Solitude in third places
During this trip to San Francisco, I have visited many coffee shops. One of the coffee shops at the top of my mental list of places to go was Blue Bottle Coffee. On my most recent trip there -- during which time I had a delicious coffee -- I felt down. People were talking in the background, but the environment felt cold. Some people came in and picked up a pre-made coffee and left the store. It was relatively quiet. There were no opportunities to chat with new people.
Let me contrast this experience with my times in a diner that I have been going to a few times here in SF. In the diner, I have had two serendipitious conversations with people. Both of these conversations left me feeling energised. I had the opportunity to hear about the lives of two other people; what they do, what they have done, what is coming up in their day, whether or not they stay in the city. Accompanied with great food, this experience is terrific. I may never run into patrons of the diner again, but our conversations will be in my memories.
In a discussion with a friend, I started to notice that a lot of coffee shops I have been in are not necessarily conducive to meeting new people. It feels like a place to meet people you know, or a place to be in public while doing another task. Both of these are great, but if you are in the mood to start a new conversation the opportunities are limited.
Environmental factors are at play in some coffee shops. For instance, some shops have bright and white decors; the place feels like it lacks character and makes me feel less confident. Most shops have tables only for a party rather than communal tables. It's rare to see someone chat between tables unless the same party is spread across two tables. I may be wrong on this, but there doesn't appear to be a social ettiquete around striking up new conversations in coffee shops. I feel this is a loss; coffee shops bring people together physically, but that doesn't mean they connect.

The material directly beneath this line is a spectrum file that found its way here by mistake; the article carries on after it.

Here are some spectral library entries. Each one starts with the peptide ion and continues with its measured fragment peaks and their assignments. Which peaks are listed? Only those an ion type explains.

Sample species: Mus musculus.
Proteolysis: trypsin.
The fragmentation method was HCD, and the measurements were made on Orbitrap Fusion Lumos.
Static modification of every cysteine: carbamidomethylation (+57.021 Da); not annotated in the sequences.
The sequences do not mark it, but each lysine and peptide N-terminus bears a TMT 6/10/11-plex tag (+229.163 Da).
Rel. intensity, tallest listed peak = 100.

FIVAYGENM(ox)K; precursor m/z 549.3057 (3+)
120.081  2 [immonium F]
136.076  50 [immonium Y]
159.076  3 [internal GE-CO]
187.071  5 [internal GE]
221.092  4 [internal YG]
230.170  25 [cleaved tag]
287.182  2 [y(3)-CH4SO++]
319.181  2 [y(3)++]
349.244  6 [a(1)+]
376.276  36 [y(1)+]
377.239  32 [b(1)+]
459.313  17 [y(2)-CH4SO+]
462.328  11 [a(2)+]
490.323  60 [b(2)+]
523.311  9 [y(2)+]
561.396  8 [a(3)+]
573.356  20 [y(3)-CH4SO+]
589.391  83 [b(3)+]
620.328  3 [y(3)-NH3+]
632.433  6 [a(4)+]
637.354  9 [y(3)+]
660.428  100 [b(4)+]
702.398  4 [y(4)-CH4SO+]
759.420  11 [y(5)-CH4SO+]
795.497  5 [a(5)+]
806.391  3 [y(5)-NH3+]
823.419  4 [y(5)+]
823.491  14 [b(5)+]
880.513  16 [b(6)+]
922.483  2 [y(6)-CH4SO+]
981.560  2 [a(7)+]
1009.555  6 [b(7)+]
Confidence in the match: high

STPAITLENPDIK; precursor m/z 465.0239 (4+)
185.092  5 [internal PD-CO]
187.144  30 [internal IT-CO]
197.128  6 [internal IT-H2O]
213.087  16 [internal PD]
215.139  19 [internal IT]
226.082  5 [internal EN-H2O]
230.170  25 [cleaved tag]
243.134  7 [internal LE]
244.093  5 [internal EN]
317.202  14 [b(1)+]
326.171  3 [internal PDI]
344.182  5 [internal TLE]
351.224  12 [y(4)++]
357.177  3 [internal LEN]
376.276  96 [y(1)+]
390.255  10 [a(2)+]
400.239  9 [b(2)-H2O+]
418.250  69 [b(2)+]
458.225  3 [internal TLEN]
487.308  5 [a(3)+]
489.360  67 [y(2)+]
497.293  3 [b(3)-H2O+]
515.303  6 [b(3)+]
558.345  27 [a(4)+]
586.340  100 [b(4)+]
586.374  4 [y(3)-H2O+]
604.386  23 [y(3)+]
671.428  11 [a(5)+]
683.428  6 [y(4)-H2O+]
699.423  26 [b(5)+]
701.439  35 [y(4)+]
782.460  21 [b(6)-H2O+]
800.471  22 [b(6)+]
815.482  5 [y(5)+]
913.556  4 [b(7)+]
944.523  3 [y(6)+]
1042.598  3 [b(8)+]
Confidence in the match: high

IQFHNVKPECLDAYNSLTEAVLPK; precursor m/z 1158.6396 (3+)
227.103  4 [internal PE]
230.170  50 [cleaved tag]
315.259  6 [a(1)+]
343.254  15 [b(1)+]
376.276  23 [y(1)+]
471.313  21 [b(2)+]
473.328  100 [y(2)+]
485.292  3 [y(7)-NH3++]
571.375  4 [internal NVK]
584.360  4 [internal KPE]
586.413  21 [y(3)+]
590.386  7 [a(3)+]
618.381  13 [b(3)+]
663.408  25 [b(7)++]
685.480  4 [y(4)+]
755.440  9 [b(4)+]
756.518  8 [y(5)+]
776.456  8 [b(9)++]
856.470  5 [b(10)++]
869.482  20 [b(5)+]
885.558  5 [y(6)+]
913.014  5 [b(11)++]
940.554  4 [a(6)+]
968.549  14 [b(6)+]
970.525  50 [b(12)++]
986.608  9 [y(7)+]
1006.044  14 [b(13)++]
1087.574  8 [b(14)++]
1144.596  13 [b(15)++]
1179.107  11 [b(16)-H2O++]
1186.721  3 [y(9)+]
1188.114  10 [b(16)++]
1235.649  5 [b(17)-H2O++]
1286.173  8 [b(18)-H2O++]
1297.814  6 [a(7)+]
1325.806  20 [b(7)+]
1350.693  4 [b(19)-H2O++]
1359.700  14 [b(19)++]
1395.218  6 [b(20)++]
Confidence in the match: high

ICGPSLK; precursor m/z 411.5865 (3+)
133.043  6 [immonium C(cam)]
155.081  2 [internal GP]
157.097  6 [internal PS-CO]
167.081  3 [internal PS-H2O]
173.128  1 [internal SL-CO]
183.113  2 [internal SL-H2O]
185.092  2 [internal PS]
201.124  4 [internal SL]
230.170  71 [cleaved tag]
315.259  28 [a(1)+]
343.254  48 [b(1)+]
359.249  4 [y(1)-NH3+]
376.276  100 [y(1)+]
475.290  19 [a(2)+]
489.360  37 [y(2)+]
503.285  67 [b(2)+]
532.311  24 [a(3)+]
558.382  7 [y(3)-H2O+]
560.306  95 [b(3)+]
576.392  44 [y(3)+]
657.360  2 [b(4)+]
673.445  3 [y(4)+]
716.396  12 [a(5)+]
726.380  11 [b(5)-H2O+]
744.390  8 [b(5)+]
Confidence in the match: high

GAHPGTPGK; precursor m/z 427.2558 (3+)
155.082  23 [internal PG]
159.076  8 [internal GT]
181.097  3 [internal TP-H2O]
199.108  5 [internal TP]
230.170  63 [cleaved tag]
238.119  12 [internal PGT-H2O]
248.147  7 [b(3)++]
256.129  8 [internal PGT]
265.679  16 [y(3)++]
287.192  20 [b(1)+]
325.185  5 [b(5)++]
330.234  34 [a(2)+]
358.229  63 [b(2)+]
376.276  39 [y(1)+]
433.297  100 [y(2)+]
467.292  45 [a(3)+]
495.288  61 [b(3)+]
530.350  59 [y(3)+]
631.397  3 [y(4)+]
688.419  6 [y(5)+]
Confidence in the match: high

When travelling with only a few people you know nearby, the lack of daytime social spaces to meet new people is dissapointing. The solution? Perhaps more communal areas in coffee shops would be conducive to creating more conversation. Perhaps coffee shops being less "minimalist" and embracing more character would help. I'm not exactly sure, but something is missing. I hope we all figure out what it is and help patch the gap.
My favourite coffee shop near where I live is one where the baristas are inviting and in quiet times I can chat with them. My most memorable experiences of eating food in the US are in places where I have met someone new.
Tagged in San Francisco.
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